Monday, October 31, 2005

Brazil President's Party Secretly Got $3 Million From Cuba, Magazine Says

October 31, 2005
Brazil President's Party Secretly Got $3 Million From Cuba, Magazine Says

RIO DE JANEIRO, Oct. 31 - During Luiz Inácio Lula da Silva's successful
presidential campaign in 2002, his Workers' Party received up to $3
million in illegal campaign contributions from the government of Cuba,
according to the cover story in the current issue of Brazil's leading
weekly newsmagazine.

The report, which both the governing party and the Cuban government have
denied, has reignited the wide-ranging corruption scandal that has
paralyzed President da Silva's government for nearly six months. After a
month of muted complaints that conveyed a sense that the worst was over,
opposition leaders have reacted with threats of a new, politically
exhausting investigation and even impeachment proceedings.

"This is a serious occurrence in every respect," Senator Tasso
Jereisatti, a leader of the center-left Brazilian Social Democratic
Party, said in an interview with the O Estado de São Paulo newspaper,
noting that Brazilian law forbids campaign donations from foreign
sources. "If it is proven, the president is going to have no alternative
- he will not have the conditions to be able to govern, he'll have to
give up his job."

The report in Veja magazine did not say how the money, said to be cash
in American dollars, was transported from Cuba to Brazil. But it quoted
two party functionaries, both former aides to Antonio Palocci, who was a
senior member of Mr. da Silva's campaign team and is now the minister of
finance, as saying the money had been delivered by a Cuban diplomat,
hidden in cases of Johnny Walker whiskey and flown to Mr. da Silva's
campaign headquarters.

Vladimir Poleto, an economist, who identified himself as a courier for
one shipment of money, said in the magazine account, "I took a plane
from Brasilia bound for São Paulo with three boxes of liquor," adding,
"Afterwards, I learned that there was money in one of the boxes."

Mr. da Silva, who has maintained all along that he was unaware that a
multimillion-dollar slush fund was being used to buy the support of
members of Congress and to pay his media adviser's bills off the books,
has not yet commented directly on the accusation. But the president of
the Workers' Party, Ricardo Berzoini, dismissed the Veja report as false
and politically motivated.

"It's completely baseless," he said. "Veja is acting like a front of
attack on the government and not as a journalistic publication."

The Cuban government, which funneled money to selected guerrilla groups
and left-wing parties in Latin America through the 1980's but which now
says it a moribund economy has led it to abandon the practice, also
denied the report in emphatic terms.

In a statement, the Cuban Embassy in Brasilia described the Veja article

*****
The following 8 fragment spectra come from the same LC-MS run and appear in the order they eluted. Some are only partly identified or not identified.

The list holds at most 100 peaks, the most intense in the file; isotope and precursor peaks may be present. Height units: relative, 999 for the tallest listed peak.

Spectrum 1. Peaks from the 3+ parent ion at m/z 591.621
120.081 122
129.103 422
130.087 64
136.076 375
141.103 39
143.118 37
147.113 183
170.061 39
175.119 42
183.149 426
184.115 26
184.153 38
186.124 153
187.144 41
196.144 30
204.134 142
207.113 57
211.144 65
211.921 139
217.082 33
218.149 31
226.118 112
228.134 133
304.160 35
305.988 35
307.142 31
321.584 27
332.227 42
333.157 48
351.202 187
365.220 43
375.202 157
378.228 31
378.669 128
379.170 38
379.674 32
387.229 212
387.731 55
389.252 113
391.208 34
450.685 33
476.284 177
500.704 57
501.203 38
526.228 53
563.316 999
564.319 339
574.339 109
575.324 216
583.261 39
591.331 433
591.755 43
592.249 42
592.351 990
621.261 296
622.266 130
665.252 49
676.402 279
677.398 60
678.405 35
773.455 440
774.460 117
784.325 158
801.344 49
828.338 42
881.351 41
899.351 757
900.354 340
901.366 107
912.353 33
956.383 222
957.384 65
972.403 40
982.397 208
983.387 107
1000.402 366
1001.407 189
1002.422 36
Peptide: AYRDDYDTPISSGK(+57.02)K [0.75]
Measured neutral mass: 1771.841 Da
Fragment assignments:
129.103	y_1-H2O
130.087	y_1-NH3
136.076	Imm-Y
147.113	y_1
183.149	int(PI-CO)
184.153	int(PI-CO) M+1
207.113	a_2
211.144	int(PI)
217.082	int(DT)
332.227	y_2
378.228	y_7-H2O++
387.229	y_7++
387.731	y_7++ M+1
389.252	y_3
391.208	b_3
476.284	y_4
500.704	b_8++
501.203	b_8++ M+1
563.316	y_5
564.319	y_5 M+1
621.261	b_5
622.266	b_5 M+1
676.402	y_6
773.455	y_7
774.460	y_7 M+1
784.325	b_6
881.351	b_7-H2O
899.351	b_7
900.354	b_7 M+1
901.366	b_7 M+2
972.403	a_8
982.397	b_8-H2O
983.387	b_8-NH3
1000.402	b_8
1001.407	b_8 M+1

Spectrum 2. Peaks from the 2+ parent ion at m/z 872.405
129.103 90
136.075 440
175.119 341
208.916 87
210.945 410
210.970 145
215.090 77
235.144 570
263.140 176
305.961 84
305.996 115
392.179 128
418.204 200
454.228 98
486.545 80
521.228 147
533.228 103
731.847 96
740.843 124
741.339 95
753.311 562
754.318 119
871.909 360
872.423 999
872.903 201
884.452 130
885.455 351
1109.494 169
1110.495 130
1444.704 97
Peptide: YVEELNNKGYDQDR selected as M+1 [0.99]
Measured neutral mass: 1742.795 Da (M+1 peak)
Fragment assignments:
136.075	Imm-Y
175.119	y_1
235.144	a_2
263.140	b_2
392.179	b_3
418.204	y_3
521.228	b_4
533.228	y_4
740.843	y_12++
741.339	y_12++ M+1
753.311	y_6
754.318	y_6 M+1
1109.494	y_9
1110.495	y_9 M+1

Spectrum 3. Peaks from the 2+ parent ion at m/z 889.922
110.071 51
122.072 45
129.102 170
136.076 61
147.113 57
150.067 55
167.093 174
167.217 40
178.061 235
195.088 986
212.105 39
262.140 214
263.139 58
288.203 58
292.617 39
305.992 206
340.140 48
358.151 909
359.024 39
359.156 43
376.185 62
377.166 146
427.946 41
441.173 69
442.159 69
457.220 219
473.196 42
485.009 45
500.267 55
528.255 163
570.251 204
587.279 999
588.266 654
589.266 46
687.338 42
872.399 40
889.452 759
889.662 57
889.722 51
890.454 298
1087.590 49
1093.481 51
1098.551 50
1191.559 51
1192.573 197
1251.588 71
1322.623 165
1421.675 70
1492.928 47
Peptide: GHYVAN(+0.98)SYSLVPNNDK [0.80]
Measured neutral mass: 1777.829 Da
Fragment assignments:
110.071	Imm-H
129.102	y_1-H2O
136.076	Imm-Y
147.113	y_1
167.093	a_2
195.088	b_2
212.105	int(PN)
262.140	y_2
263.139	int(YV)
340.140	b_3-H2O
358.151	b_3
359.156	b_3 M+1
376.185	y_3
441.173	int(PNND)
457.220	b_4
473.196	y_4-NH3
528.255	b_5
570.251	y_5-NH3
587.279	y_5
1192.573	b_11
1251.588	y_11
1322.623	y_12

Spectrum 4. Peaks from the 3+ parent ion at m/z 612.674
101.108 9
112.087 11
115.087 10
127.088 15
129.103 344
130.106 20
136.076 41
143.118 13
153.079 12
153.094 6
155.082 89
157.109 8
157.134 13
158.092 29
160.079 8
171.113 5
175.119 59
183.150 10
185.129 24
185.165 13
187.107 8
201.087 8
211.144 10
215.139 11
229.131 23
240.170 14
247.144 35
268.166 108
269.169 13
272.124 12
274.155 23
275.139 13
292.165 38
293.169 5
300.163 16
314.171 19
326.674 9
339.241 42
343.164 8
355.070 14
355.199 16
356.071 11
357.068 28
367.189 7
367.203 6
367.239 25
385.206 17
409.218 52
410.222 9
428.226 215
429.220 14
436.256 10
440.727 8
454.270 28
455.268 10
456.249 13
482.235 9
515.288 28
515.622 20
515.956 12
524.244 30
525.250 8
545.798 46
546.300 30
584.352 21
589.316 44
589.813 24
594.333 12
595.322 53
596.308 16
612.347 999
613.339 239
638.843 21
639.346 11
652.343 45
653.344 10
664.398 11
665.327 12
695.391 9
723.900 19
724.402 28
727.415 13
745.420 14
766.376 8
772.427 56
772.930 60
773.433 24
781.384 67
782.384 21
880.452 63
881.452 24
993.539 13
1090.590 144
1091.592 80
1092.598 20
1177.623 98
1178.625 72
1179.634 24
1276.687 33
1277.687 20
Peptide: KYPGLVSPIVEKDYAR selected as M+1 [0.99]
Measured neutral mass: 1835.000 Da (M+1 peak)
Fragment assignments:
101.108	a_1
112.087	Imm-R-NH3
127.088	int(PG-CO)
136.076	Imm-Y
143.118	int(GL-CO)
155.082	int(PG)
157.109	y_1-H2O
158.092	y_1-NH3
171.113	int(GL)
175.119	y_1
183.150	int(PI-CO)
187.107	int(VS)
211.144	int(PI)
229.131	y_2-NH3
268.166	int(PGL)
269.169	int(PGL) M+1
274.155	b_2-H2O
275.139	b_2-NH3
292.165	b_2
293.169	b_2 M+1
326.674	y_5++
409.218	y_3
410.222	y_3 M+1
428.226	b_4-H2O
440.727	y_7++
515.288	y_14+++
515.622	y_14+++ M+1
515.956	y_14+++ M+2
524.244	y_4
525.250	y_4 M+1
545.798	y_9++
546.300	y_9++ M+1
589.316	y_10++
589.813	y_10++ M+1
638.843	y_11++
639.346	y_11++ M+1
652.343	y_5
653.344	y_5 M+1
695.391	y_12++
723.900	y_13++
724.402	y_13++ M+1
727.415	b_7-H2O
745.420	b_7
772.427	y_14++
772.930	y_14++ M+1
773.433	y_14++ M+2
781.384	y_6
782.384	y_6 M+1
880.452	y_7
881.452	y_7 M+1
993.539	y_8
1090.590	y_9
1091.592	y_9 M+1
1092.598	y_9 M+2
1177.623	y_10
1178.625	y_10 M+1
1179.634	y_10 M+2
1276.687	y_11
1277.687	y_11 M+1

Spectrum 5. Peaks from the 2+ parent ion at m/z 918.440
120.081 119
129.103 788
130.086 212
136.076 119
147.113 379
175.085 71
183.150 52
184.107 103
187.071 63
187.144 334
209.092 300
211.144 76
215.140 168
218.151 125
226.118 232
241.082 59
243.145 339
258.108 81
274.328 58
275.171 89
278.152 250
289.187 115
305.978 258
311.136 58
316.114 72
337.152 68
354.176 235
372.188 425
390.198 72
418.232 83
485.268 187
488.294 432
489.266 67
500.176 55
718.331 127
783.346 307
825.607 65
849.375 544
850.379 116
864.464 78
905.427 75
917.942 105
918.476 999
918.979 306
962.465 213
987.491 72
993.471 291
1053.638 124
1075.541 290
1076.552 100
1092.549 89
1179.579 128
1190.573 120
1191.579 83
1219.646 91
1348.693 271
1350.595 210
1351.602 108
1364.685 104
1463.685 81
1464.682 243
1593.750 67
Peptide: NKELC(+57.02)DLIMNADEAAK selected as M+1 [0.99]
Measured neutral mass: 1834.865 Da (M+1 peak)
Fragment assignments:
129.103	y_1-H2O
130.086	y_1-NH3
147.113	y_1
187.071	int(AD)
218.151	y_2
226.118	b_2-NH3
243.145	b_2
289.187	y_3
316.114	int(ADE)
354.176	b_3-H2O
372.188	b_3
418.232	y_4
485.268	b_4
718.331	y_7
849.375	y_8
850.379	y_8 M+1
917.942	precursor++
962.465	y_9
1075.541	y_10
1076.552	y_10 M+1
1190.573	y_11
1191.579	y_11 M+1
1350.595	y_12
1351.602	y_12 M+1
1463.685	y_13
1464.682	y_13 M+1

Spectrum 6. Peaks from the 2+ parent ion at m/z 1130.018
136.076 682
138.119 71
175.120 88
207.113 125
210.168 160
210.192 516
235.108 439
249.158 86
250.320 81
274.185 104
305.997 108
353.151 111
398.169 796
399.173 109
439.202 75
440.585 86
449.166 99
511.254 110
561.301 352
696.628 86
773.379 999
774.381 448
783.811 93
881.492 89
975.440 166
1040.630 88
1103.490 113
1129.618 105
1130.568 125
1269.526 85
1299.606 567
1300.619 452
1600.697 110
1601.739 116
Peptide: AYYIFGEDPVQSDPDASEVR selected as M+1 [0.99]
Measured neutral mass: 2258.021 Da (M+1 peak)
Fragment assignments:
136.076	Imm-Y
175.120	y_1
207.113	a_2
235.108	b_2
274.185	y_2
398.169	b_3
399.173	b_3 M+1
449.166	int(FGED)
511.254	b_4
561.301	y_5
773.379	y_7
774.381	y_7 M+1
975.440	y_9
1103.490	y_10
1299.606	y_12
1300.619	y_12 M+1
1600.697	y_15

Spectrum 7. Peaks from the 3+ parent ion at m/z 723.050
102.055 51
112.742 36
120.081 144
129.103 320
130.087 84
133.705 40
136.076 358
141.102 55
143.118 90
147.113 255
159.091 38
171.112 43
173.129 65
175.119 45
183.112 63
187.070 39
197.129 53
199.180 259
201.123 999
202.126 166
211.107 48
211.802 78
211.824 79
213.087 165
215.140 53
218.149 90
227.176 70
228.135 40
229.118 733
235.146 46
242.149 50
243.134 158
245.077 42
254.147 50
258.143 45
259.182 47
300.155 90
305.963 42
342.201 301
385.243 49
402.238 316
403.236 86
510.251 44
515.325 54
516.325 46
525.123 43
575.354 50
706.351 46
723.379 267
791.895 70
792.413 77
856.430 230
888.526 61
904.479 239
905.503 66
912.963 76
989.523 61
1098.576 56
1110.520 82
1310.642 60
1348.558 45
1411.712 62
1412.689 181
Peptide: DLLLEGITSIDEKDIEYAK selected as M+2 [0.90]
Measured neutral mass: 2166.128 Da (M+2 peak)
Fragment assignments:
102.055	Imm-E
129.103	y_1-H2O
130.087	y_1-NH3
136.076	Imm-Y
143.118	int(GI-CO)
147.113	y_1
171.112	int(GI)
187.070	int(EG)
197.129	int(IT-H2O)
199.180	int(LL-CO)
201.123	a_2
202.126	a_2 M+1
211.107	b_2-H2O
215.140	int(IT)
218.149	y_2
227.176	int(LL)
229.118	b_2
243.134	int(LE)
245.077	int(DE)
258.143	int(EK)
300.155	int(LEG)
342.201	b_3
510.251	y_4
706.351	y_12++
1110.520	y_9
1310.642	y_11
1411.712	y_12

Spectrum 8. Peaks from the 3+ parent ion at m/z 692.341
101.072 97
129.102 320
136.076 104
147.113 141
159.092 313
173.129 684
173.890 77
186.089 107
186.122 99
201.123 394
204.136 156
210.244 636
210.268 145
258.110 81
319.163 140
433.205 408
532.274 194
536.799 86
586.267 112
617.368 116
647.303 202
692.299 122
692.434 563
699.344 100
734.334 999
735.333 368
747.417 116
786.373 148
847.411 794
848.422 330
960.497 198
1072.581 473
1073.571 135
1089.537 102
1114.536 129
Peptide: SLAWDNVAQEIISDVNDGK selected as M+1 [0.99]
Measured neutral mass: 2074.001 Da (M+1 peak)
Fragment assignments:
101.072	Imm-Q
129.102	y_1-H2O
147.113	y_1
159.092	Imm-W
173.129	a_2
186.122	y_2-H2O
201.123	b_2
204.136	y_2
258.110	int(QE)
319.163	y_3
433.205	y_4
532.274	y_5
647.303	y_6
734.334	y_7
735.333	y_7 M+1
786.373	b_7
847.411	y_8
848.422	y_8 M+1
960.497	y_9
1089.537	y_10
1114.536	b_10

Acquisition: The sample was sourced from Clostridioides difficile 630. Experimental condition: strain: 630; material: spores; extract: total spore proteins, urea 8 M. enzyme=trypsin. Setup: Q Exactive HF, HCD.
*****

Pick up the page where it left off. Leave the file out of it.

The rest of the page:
as part of "an orchestrated campaign of lies" motivated by the
"aggressive plans of imperialism against Cuba and against Lula."

Veja is Brazil's most widely read publication, with a circulation of
over 1.2 million copies weekly. The magazine published the first story
detailing a corruption scheme in Mr. da Silva's administration in May,
and has followed up with numerous other ground-breaking articles that
have subsequently proven to be accurate.

In March, before the current scandal broke, Veja published a report
saying that Workers' Party members had discussed a $5 million donation
with representatives of the Revolutionary Armed Forces of Colombia, a
guerrilla group that earns money from drug trafficking and kidnapping.
That report was also vehemently denied, but a congressional
investigation later confirmed the existence of intelligence documents
indicating those contacts had occurred.

Relations between Fidel Castro and Mr. da Silva and the Workers' Party
have always been cordial. The president's closest aide, José Dirceu de
Oliveira e Silva, who was president of the party during the 2002
campaign, was exiled for several years decades ago in Cuba, where he
received military and intelligence training. And on one visit, an
admiring Mr. da Silva told the Cuban dictator, "Thank you Fidel Castro,
thank you for existing."

Initially, the corruption scandal, the worst in modern Brazilian
history, left Mr. da Silva, who ran on a government platform and will be
up for re-election in less than a year, very much on the defensive. Not
only has Mr. Dirceu resigned, but the president, secretary general and
treasurer of the Workers' Party have also been forced to step down.

But since the election last month of a member of the Communist Party of
Brazil, Aldo Rabelo, a da Silva ally, as president of the lower house of
Congress, the tide seemed to have shifted somewhat.

Mr. da Silva's standing in the polls has stopped falling, and he and his
staff and supporters have stepped up their criticism of the three
congressional investigations looking into corruption, calling the probes
partisan witch-hunts meant to destabilize Latin America's largest nation.

"By trying to criminalize the Workers' Party and President Lula, the
opposition could lead the country to a very negative climate," said
Jaques Wagner, Mr. da Silva's chief political operative. "This climate
of raising permanent suspicions about the party and President Lula
himself is not good for Brazilian democracy."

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